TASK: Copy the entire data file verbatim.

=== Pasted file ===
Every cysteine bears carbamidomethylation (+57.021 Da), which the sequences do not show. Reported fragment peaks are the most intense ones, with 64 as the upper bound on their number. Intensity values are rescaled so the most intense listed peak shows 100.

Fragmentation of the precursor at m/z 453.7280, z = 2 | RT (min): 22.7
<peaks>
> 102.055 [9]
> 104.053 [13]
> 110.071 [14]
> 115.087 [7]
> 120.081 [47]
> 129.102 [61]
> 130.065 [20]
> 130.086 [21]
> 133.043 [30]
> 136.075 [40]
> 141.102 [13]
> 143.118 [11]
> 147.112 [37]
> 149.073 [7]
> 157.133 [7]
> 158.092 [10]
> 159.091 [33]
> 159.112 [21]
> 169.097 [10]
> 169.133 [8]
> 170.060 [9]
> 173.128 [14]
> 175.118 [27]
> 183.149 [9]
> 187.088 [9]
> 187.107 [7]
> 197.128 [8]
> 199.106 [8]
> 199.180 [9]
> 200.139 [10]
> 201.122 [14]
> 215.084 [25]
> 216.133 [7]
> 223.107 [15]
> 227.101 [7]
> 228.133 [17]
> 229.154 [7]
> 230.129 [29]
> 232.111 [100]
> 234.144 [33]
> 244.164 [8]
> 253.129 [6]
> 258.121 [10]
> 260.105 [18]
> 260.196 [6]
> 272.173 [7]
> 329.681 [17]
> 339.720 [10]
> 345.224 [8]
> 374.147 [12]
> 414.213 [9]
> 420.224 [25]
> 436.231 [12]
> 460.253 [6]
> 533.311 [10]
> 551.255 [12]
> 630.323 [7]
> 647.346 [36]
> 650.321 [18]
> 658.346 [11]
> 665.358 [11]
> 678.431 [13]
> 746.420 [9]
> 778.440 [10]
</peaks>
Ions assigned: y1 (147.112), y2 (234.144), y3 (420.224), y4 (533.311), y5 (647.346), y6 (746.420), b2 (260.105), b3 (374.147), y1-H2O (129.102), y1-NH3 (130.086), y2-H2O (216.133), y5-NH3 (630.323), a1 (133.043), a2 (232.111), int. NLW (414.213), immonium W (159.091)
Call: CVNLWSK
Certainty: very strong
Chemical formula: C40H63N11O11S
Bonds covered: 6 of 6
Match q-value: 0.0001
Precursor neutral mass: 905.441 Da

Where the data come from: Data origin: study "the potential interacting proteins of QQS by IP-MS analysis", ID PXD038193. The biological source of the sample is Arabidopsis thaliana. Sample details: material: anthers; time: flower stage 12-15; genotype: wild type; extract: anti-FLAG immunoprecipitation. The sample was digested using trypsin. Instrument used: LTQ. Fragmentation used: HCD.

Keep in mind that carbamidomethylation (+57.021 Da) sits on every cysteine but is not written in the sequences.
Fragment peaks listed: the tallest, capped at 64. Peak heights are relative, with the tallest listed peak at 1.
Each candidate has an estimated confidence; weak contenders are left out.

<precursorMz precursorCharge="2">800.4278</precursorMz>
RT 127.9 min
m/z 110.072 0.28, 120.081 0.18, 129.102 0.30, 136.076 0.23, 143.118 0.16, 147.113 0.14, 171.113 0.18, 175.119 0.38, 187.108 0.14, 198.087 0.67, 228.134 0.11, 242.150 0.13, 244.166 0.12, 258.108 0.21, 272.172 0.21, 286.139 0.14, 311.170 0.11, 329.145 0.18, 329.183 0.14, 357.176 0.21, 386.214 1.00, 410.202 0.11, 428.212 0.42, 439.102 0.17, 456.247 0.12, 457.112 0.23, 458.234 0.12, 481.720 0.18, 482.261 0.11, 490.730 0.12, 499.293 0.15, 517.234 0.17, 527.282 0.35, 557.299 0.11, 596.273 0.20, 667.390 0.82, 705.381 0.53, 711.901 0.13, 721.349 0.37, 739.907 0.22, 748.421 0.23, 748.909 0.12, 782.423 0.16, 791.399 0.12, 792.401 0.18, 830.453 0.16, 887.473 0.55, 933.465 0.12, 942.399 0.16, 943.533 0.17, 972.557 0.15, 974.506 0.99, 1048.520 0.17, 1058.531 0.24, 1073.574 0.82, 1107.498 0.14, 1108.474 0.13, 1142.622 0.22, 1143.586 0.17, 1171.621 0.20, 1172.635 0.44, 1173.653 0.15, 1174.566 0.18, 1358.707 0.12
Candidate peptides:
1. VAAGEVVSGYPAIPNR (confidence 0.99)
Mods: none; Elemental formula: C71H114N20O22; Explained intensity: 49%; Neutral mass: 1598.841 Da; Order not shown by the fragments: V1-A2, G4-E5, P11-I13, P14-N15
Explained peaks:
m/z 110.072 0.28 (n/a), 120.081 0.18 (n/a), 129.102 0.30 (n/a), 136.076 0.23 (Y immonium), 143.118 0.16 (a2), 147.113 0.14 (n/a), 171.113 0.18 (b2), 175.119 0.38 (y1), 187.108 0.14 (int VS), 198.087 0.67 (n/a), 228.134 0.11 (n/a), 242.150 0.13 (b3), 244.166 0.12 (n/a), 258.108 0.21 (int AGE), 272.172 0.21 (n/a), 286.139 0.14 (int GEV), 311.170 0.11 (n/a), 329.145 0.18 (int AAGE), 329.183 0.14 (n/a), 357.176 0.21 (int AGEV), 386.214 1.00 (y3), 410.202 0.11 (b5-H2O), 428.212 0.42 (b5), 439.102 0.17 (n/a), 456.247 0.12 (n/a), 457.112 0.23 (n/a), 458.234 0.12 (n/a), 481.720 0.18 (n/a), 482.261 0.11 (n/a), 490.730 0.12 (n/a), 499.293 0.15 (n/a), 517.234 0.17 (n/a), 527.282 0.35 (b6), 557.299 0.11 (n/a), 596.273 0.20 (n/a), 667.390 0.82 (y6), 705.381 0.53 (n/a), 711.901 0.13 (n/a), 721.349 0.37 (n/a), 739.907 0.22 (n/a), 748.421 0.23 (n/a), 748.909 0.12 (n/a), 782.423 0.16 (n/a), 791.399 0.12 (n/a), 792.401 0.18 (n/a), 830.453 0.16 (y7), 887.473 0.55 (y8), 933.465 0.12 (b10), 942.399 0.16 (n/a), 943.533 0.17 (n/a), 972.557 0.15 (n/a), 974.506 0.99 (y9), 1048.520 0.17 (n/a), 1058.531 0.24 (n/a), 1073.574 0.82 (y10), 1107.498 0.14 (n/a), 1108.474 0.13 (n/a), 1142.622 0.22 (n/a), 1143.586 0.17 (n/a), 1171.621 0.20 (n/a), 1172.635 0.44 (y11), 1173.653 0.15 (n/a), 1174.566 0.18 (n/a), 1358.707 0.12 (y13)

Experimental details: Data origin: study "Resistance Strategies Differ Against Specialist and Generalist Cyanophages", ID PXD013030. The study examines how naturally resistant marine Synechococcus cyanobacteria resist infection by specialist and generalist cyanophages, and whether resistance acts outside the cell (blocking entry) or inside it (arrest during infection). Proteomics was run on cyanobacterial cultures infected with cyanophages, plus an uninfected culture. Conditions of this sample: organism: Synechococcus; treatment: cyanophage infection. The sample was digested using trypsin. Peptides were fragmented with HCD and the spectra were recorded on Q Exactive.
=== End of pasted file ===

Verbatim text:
Every cysteine bears carbamidomethylation (+57.021 Da), which the sequences do not show. Reported fragment peaks are the most intense ones, with 64 as the upper bound on their number. Intensity values are rescaled so the most intense listed peak shows 100.

Fragmentation of the precursor at m/z 453.7280, z = 2 | RT (min): 22.7
<peaks>
> 102.055 [9]
> 104.053 [13]
> 110.071 [14]
> 115.087 [7]
> 120.081 [47]
> 129.102 [61]
> 130.065 [20]
> 130.086 [21]
> 133.043 [30]
> 136.075 [40]
> 141.102 [13]
> 143.118 [11]
> 147.112 [37]
> 149.073 [7]
> 157.133 [7]
> 158.092 [10]
> 159.091 [33]
> 159.112 [21]
> 169.097 [10]
> 169.133 [8]
> 170.060 [9]
> 173.128 [14]
> 175.118 [27]
> 183.149 [9]
> 187.088 [9]
> 187.107 [7]
> 197.128 [8]
> 199.106 [8]
> 199.180 [9]
> 200.139 [10]
> 201.122 [14]
> 215.084 [25]
> 216.133 [7]
> 223.107 [15]
> 227.101 [7]
> 228.133 [17]
> 229.154 [7]
> 230.129 [29]
> 232.111 [100]
> 234.144 [33]
> 244.164 [8]
> 253.129 [6]
> 258.121 [10]
> 260.105 [18]
> 260.196 [6]
> 272.173 [7]
> 329.681 [17]
> 339.720 [10]
> 345.224 [8]
> 374.147 [12]
> 414.213 [9]
> 420.224 [25]
> 436.231 [12]
> 460.253 [6]
> 533.311 [10]
> 551.255 [12]
> 630.323 [7]
> 647.346 [36]
> 650.321 [18]
> 658.346 [11]
> 665.358 [11]
> 678.431 [13]
> 746.420 [9]
> 778.440 [10]
</peaks>
Ions assigned: y1 (147.112), y2 (234.144), y3 (420.224), y4 (533.311), y5 (647.346), y6 (746.420), b2 (260.105), b3 (374.147), y1-H2O (129.102), y1-NH3 (130.086), y2-H2O (216.133), y5-NH3 (630.323), a1 (133.043), a2 (232.111), int. NLW (414.213), immonium W (159.091)
Call: CVNLWSK
Certainty: very strong
Chemical formula: C40H63N11O11S
Bonds covered: 6 of 6
Match q-value: 0.0001
Precursor neutral mass: 905.441 Da

Where the data come from: Data origin: study "the potential interacting proteins of QQS by IP-MS analysis", ID PXD038193. The biological source of the sample is Arabidopsis thaliana. Sample details: material: anthers; time: flower stage 12-15; genotype: wild type; extract: anti-FLAG immunoprecipitation. The sample was digested using trypsin. Instrument used: LTQ. Fragmentation used: HCD.

Keep in mind that carbamidomethylation (+57.021 Da) sits on every cysteine but is not written in the sequences.
Fragment peaks listed: the tallest, capped at 64. Peak heights are relative, with the tallest listed peak at 1.
Each candidate has an estimated confidence; weak contenders are left out.

<precursorMz precursorCharge="2">800.4278</precursorMz>
RT 127.9 min
m/z 110.072 0.28, 120.081 0.18, 129.102 0.30, 136.076 0.23, 143.118 0.16, 147.113 0.14, 171.113 0.18, 175.119 0.38, 187.108 0.14, 198.087 0.67, 228.134 0.11, 242.150 0.13, 244.166 0.12, 258.108 0.21, 272.172 0.21, 286.139 0.14, 311.170 0.11, 329.145 0.18, 329.183 0.14, 357.176 0.21, 386.214 1.00, 410.202 0.11, 428.212 0.42, 439.102 0.17, 456.247 0.12, 457.112 0.23, 458.234 0.12, 481.720 0.18, 482.261 0.11, 490.730 0.12, 499.293 0.15, 517.234 0.17, 527.282 0.35, 557.299 0.11, 596.273 0.20, 667.390 0.82, 705.381 0.53, 711.901 0.13, 721.349 0.37, 739.907 0.22, 748.421 0.23, 748.909 0.12, 782.423 0.16, 791.399 0.12, 792.401 0.18, 830.453 0.16, 887.473 0.55, 933.465 0.12, 942.399 0.16, 943.533 0.17, 972.557 0.15, 974.506 0.99, 1048.520 0.17, 1058.531 0.24, 1073.574 0.82, 1107.498 0.14, 1108.474 0.13, 1142.622 0.22, 1143.586 0.17, 1171.621 0.20, 1172.635 0.44, 1173.653 0.15, 1174.566 0.18, 1358.707 0.12
Candidate peptides:
1. VAAGEVVSGYPAIPNR (confidence 0.99)
Mods: none; Elemental formula: C71H114N20O22; Explained intensity: 49%; Neutral mass: 1598.841 Da; Order not shown by the fragments: V1-A2, G4-E5, P11-I13, P14-N15
Explained peaks:
m/z 110.072 0.28 (n/a), 120.081 0.18 (n/a), 129.102 0.30 (n/a), 136.076 0.23 (Y immonium), 143.118 0.16 (a2), 147.113 0.14 (n/a), 171.113 0.18 (b2), 175.119 0.38 (y1), 187.108 0.14 (int VS), 198.087 0.67 (n/a), 228.134 0.11 (n/a), 242.150 0.13 (b3), 244.166 0.12 (n/a), 258.108 0.21 (int AGE), 272.172 0.21 (n/a), 286.139 0.14 (int GEV), 311.170 0.11 (n/a), 329.145 0.18 (int AAGE), 329.183 0.14 (n/a), 357.176 0.21 (int AGEV), 386.214 1.00 (y3), 410.202 0.11 (b5-H2O), 428.212 0.42 (b5), 439.102 0.17 (n/a), 456.247 0.12 (n/a), 457.112 0.23 (n/a), 458.234 0.12 (n/a), 481.720 0.18 (n/a), 482.261 0.11 (n/a), 490.730 0.12 (n/a), 499.293 0.15 (n/a), 517.234 0.17 (n/a), 527.282 0.35 (b6), 557.299 0.11 (n/a), 596.273 0.20 (n/a), 667.390 0.82 (y6), 705.381 0.53 (n/a), 711.901 0.13 (n/a), 721.349 0.37 (n/a), 739.907 0.22 (n/a), 748.421 0.23 (n/a), 748.909 0.12 (n/a), 782.423 0.16 (n/a), 791.399 0.12 (n/a), 792.401 0.18 (n/a), 830.453 0.16 (y7), 887.473 0.55 (y8), 933.465 0.12 (b10), 942.399 0.16 (n/a), 943.533 0.17 (n/a), 972.557 0.15 (n/a), 974.506 0.99 (y9), 1048.520 0.17 (n/a), 1058.531 0.24 (n/a), 1073.574 0.82 (y10), 1107.498 0.14 (n/a), 1108.474 0.13 (n/a), 1142.622 0.22 (n/a), 1143.586 0.17 (n/a), 1171.621 0.20 (n/a), 1172.635 0.44 (y11), 1173.653 0.15 (n/a), 1174.566 0.18 (n/a), 1358.707 0.12 (y13)

Experimental details: Data origin: study "Resistance Strategies Differ Against Specialist and Generalist Cyanophages", ID PXD013030. The study examines how naturally resistant marine Synechococcus cyanobacteria resist infection by specialist and generalist cyanophages, and whether resistance acts outside the cell (blocking entry) or inside it (arrest during infection). Proteomics was run on cyanobacterial cultures infected with cyanophages, plus an uninfected culture. Conditions of this sample: organism: Synechococcus; treatment: cyanophage infection. The sample was digested using trypsin. Peptides were fragmented with HCD and the spectra were recorded on Q Exactive.